Contents: UU World Back Issue

First things first

by Hannah Wells

Jesus was a political activist, but first he was a Jew. We can be political activists, too, but first we need to be Unitarian Universalists. Engaging in dramatic acts of social justice is sometimes noble and sometimes reflects our religious values—but it is not a religion. If Unitarian Universalism is to flourish it needs to be much bigger than liberal political ideology or dramatic anti-oppression gestures. We need a larger language.

There are no more Unitarian Universalists today than there were forty-three years ago when the Unitarians and Universalists merged. I believe the reason we stay small is that potential religious liberals see through our politics-as-religion.

Our life experiences are different depending on our class, our race, our gender, our sexual orientation, our ability. But can we move beyond our differentness? Can our religion affirm, before anything else, the very highest, noblest, most demanding ideals of our capacities as human beings?

What beliefs inspire people to transcend themselves and live and work in the larger spheres of life? It seems to me that people of every faith strive to live with integrity, honesty, and commitment to their families. They serve their communities with little fanfare, honor their agreements, work to rebuild trust, and live with gratitude and humility. These ideals transcend our identity groups and individual oppressions. And people desperately need to hear the larger language of these themes when they come to our churches.

Political and social issues are important, but we sell ourselves short if we begin there, and we sell ourselves short if we stop there. How can we enlarge our faith to serve the ideals that inspire everyone? How can we strengthen the religious center that sustains people's motivation to serve the common good? For our religious movement to make a difference, a commitment to our faith must precede a commitment to build a better world. Right now we seem to have it backwards.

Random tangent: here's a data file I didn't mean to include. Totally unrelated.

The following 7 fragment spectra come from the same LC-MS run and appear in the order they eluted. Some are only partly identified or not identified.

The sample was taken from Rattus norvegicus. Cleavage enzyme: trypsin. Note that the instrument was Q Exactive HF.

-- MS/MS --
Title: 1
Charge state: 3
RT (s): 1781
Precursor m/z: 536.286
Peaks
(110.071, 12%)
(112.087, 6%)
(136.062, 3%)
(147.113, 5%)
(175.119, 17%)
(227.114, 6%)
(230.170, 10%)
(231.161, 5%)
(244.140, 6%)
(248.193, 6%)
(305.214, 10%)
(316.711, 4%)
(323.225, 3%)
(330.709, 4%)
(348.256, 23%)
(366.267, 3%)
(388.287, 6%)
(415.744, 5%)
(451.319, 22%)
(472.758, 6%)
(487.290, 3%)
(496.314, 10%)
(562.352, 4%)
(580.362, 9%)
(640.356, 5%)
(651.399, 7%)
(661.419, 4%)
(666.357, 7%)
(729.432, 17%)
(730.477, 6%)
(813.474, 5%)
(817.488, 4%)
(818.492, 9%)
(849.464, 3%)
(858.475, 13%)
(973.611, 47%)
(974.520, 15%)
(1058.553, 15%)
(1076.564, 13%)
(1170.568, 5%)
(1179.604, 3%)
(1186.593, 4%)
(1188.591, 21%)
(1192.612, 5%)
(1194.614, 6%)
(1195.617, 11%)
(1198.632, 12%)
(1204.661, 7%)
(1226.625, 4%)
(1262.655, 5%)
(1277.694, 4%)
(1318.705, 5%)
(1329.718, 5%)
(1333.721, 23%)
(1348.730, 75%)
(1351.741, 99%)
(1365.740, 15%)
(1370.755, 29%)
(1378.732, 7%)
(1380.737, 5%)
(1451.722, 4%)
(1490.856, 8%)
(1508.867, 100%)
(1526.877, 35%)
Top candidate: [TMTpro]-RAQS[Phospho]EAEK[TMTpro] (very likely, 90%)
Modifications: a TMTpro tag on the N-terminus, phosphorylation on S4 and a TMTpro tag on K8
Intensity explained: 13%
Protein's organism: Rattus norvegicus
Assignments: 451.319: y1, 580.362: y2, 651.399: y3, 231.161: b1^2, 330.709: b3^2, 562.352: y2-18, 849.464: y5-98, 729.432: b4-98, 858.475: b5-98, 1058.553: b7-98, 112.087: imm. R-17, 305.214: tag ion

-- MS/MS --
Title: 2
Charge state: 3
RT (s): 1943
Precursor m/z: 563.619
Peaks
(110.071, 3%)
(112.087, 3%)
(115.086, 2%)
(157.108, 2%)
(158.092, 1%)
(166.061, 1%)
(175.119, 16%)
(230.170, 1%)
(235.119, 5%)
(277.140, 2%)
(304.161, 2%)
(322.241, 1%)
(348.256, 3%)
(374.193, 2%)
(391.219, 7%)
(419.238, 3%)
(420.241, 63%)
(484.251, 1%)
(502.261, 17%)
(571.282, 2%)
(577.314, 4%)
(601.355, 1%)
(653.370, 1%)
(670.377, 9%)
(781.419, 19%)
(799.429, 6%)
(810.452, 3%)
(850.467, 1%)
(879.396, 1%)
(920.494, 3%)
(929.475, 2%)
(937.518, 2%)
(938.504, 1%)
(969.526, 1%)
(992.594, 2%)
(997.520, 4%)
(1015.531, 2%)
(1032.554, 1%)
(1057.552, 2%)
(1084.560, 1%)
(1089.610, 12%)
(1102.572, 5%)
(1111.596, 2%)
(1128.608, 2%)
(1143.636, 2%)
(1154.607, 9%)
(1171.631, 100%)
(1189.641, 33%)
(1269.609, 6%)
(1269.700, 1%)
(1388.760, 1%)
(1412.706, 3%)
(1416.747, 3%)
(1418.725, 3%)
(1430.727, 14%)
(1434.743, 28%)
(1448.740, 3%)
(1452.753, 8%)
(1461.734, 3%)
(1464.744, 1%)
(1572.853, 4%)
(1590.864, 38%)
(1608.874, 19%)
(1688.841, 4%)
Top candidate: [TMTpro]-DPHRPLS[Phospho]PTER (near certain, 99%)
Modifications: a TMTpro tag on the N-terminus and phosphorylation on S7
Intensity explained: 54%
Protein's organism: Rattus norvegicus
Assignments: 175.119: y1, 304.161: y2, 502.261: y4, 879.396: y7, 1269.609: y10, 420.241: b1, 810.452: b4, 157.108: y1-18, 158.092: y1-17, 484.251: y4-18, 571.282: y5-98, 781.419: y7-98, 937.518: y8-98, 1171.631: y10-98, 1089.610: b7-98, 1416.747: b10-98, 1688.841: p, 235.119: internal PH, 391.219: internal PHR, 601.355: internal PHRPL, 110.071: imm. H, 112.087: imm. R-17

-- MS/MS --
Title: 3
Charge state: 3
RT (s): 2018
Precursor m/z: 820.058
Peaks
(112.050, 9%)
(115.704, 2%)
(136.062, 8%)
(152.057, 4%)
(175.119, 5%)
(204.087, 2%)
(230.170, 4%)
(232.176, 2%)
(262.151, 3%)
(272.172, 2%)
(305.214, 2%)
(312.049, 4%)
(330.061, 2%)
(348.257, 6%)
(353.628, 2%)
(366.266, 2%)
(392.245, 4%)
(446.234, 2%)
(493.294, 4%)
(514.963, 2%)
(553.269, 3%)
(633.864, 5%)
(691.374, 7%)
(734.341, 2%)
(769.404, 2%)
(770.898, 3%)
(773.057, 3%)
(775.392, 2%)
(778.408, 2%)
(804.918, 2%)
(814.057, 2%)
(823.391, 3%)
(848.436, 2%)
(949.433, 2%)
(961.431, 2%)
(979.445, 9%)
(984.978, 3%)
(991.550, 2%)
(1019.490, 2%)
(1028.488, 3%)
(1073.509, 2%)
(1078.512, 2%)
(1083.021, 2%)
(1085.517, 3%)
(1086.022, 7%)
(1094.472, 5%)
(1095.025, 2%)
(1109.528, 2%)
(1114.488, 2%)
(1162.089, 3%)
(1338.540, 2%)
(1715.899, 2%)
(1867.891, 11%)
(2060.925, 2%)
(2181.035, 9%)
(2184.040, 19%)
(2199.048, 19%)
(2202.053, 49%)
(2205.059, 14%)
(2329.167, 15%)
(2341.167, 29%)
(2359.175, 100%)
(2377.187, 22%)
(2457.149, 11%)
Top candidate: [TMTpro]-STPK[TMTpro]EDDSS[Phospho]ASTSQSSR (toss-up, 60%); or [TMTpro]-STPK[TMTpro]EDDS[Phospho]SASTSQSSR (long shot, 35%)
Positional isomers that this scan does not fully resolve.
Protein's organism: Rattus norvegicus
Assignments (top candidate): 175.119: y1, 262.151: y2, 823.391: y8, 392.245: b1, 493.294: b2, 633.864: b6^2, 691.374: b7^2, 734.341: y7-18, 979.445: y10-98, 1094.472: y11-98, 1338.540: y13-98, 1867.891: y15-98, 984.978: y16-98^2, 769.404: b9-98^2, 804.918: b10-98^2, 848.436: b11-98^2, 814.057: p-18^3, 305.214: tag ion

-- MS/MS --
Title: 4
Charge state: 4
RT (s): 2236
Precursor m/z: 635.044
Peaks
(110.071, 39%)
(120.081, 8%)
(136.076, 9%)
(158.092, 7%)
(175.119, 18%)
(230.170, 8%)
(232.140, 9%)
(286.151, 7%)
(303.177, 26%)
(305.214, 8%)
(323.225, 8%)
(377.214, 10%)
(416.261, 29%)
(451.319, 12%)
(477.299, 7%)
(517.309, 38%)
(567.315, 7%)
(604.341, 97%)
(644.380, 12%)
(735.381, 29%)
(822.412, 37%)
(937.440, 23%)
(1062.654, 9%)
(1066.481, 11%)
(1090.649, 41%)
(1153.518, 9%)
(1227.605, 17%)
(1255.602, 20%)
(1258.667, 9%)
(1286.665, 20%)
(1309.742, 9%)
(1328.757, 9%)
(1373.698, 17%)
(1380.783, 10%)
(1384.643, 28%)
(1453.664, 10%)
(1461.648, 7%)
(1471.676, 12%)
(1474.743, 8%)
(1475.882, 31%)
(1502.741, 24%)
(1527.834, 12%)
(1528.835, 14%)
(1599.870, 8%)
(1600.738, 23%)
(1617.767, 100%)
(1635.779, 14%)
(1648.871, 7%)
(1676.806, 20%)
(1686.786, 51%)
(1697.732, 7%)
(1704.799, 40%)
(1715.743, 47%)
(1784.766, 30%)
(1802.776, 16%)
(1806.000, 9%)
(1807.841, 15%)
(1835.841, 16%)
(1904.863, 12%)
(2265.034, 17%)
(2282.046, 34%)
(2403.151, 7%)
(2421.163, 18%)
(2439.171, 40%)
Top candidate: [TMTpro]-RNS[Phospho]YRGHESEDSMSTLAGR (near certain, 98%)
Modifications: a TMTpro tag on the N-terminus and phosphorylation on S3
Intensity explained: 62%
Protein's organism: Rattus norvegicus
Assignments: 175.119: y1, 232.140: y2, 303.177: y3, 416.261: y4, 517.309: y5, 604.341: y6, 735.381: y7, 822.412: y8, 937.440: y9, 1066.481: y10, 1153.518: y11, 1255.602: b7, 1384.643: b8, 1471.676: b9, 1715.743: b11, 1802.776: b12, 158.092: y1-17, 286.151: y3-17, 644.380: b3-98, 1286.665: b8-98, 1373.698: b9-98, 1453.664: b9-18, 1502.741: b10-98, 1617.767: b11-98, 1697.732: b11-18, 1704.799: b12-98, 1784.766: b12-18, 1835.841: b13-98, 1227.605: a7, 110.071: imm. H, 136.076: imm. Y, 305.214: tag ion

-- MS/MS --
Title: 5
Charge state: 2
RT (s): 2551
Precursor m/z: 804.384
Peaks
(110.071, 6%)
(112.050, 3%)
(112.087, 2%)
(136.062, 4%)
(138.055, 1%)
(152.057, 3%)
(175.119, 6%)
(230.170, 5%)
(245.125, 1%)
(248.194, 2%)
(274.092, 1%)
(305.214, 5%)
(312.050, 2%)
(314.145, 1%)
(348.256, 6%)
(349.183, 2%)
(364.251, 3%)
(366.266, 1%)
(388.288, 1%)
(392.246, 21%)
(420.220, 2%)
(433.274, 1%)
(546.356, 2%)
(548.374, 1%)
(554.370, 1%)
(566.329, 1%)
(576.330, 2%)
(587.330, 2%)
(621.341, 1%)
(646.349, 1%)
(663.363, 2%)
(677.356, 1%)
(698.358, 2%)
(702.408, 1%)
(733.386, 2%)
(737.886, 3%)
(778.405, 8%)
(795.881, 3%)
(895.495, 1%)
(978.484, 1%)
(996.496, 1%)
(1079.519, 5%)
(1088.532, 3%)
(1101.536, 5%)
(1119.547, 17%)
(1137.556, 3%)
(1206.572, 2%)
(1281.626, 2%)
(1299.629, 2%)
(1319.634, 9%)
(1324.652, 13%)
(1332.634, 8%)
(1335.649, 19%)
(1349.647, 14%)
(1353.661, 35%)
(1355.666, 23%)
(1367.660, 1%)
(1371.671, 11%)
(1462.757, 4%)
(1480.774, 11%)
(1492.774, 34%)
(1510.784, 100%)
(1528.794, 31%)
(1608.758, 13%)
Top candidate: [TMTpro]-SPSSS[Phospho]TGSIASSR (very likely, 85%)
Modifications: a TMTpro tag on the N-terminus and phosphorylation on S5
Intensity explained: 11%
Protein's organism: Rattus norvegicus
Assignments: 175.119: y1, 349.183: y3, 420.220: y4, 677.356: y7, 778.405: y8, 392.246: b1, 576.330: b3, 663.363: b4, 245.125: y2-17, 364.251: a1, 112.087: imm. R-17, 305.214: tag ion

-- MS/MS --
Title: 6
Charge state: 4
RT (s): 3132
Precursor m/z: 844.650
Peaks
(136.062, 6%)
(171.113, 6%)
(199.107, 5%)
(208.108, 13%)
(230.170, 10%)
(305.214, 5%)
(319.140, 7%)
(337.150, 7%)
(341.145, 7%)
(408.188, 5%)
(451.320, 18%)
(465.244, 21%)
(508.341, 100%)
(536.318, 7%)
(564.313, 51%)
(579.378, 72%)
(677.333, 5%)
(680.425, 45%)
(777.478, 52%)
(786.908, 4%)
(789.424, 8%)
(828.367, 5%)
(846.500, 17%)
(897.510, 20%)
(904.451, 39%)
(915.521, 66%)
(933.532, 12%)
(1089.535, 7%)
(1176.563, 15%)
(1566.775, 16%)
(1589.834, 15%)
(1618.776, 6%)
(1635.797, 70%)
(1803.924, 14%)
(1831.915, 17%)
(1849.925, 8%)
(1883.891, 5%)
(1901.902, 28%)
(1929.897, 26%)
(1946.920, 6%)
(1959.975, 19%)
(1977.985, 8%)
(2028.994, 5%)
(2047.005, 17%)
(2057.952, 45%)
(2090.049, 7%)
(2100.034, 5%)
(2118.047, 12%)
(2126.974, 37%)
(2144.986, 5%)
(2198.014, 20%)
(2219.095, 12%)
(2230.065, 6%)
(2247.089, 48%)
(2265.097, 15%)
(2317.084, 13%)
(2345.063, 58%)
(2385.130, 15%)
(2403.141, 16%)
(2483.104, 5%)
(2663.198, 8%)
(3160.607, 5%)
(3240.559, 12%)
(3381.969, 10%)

We fancy ourselves as bravely questioning everything, and yet it isn't true. We don't question the adequacy of our allegiance to individual rights, which is so often unbalanced by an equal concern for the individual responsibilities a stable society needs. We grant ourselves the authority to judge who is oppressing whom—the authority to define whole classes of human beings as victims—without asking how demeaning it is to define humans as victims, without asking whether we aren't imposing our own style of oppression through the very self-righteousness that we exalt as our badge of virtue.

But real virtue doesn't need an audience. We don't need to wear badges. We do need to exalt the most compelling ideals at the center of our faith.

From remarks at the Starr King School for the Minstry commencement ceremony in Oakland, California, May 20.

 Contents: UU World Back Issue
: 24-25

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